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|Title:||Spintronic devices based on metal dichalcogenides materials||Authors:||Wong, Wang Cheung||Advisors:||Leung, C. W. (AP)||Keywords:||Molybdenum disulfide||Issue Date:||2017||Publisher:||The Hong Kong Polytechnic University||Abstract:||Two dimensional (2D) materials such as graphene or MoS₂ are well-suited for use in electronic devices. For example, the high on-off ratio of transistors based on 2D materials has drawn much attention as the replacement of silicon transistors. Besides, graphene also demonstrates outstanding spintronic properties, with long spin lifetime (1-6 ns at 4 K) and spin diffusion length (3-12 μm at 300 K) as compared with conventional semiconductors (GaAs, highly doped Ge) or metals (Cu, Al). As a result, graphene-based spin logic devices have been proposed. Compared with graphene, MoS₂ is a 2D material that is more often investigated for optoelectronics applications. At the same time, MoS₂ also shows special spin-related properties. Due to the symmetry breaking that exists in thin MoS₂, a long spin lifetime in the order of nanoseconds was predicted. Fe/MoS₂/Fe magnetic tunnel junctions were predicted to demonstrate large magnetoresistance ratio (MR) of 300% according to fully atomistic first-principle transport calculations, which was attributed to an efficient spin injection due to the strong hybridization between iron and sulphur atoms. Moreover, planar (edge-contacted) Fe/MoS₂/Fe junctions were estimated to yield MR of 150% using non-equilibrium Green's function calculations. Experimental results of NiFe/MoS₂/NiFe junctions, however, showed a mere MR of 0.73% and was significantly different from the calculation results. Typically, the MoS₂ spacers in tunnel junctions were fabricated by wet transfer ex situ, which may trap contaminants or induce inhomogenous coverage of electrodes surfaces, and could also lead to oxidation of electrodes during the transfer process. These unwanted artifacts could decrease the quality of contact interfaces. Previous investigations on boron nitride magnetic tunnel junctions with the spacer layer grown in situ by chemical vapour deposition (CVD) showed an order of magnitude improvement in the MR compared with wet-transferred spacers, highlighting the importance of the contact quality on the junction performance.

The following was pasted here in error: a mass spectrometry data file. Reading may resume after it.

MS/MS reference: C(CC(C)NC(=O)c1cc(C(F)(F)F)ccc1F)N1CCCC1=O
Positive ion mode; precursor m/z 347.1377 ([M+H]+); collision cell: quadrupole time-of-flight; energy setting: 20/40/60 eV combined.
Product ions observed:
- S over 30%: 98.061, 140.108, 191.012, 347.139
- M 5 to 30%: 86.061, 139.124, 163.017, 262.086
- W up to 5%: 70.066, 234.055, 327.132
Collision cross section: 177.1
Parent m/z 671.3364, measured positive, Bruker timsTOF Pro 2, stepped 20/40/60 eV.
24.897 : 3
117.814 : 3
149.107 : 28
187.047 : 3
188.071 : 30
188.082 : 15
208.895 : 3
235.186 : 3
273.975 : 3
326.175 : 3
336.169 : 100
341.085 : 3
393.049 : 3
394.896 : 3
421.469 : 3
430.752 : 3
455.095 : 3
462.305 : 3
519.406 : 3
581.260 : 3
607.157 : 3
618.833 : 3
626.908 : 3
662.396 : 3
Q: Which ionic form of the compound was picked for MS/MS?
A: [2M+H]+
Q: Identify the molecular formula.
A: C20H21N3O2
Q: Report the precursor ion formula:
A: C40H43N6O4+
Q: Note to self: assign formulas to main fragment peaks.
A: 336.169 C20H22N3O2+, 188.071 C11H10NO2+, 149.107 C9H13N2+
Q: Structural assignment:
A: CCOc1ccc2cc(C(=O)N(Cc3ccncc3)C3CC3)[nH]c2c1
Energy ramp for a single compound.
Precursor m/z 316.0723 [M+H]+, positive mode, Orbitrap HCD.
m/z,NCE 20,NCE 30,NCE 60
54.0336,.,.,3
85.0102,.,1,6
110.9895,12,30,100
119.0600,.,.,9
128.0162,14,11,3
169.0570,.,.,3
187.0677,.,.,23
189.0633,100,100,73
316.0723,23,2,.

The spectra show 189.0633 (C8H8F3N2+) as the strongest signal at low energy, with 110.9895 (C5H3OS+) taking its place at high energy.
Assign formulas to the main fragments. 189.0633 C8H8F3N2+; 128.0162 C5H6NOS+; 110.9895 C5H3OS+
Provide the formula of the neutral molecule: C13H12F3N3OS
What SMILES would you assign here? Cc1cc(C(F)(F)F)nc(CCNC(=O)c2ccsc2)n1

In this thesis, I fabricated La₀.₇Sr₀.₃MnO₃ (LSMO)/MoS₂/NiFe vertical spin valves, with the MoS₂ spacer layer prepared by magnetron sputtering. The choice of bottom electrode is based on the chemical stability of LSMO against reaction with oxygen. Sputtering process eliminates contaminants and incomplete coverage of bottom electrodes by MoS₂, thus improving the quality of contacts between MoS₂ and the magnetic electrodes. In this project, four-point electrical measurements were used to measure both electrical and transport properties of the devices. LSMO bottom electrodes were deposited by pulsed laser deposition (PLD) on SrTiO₃ (STO) substrates. MoS₂ thin films were deposited on LSMO by direct RF magnetron sputtering at room temperature to suppress sulphur vaporization. The MoS2 layer was then post-annealed at 450°C under a nitrogen atmosphere of 1 atm. by rapid thermal annealing to enhance the crystallinity. NiFe top electrode and Au capping layer were finally deposited by electron-beam evaporation. MoS₂ films sputter-deposited on LSMO showed characteristic E₂g and A₁g vibrations of MoS₂ in Raman spectroscopy. The result suggested that crystalline MoS₂ was successfully grown on LSMO. Using this sputtering method, MoS₂ films could be grown on various substrates at lower temperatures as compared with CVD. MR measurement of such MoS₂-spacer spin valve showed 0.8% MR at 20 K. The results suggested a method to fabricate 2D material-based spintronic and electronic devices with reliable contacts.
|Description:||78 pages : color illustrations
PolyU Library Call No.: [THS] LG51 .H577M AP 2017 Wong
|URI:||http://hdl.handle.net/10397/73170||Rights:||All rights reserved.|
|Appears in Collections:||Thesis|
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